What's the background?
Hunter and his wife, Margaret, were indicted by a federal grand jury in August on charges of wire fraud, falsifying records, conspiracy and campaign finance violations after trying to cover their overwhelming debt with campaign funds. Margaret Hunter was her husband's campaign manager.
The two are accused of spending more than $250,000 in campaign funds.
Despite these charges, Hunter won reelection in his congressional district in November. Margaret Hunter has already pleaded guilty to conspiracy to misuse campaign funds. She could face up to five years in prison.
What happened now?
"At trial, the United States will seek to admit evidence of defendant Duncan D. Hunter's expenditure of campaign funds to pay for a host of personal expenses. Among these personal expenses were funds Hunter spent to pursue a series of intimate personal relationships," prosecutors wrote.
These expenses allegedly included paying for multiple hotel rooms, bar tabs, and dates with five women who were not named in the document. According to the filing, Hunter used campaign funds to pay for a ski vacation with one unidentified woman. This included a rented car ($351), a hotel room ($1,008), and a plane ticket back to D.C. after a non-work related trip ($180), all of which he charged to the campaign. Three of the women listed in the filing were lobbyists, one worked "in the office of a member of the House of Representatives leadership," and one worked in his own congressional office.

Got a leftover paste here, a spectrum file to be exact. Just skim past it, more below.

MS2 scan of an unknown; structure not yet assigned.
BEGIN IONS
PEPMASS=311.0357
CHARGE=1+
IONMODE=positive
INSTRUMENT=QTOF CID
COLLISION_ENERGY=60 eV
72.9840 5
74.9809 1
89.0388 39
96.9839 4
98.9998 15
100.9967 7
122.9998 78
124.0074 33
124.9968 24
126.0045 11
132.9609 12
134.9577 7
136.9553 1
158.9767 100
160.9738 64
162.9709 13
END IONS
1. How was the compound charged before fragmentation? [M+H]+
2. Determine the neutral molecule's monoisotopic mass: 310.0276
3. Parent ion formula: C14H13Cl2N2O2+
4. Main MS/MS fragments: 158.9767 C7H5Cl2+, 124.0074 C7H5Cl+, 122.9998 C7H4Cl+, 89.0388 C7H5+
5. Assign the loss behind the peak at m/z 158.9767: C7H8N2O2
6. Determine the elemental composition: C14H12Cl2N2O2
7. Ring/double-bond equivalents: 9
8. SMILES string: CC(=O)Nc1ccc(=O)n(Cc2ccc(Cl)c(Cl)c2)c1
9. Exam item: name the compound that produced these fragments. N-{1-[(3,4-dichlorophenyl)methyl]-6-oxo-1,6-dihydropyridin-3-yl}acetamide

Prosecutors argued that "Hunter's intimate relationships demonstrate his knowledge and intent to embezzle campaign funds" because "[s]imply put, carrying out a sequence of romantic liaisons is so far removed from any legitimate campaign or congressional activity as to rebut any argument that Hunter believed these were proper uses of campaign funds."
Hunter has refused to weigh in on the accusations.
"I'm going to trial on this, right? So I'm not going to give you a statement on their allegations," Hunter told reporters on Tuesday, according to the LA Times.
He said that he believed the DOJ was involved in a "personal smear campaign" against him.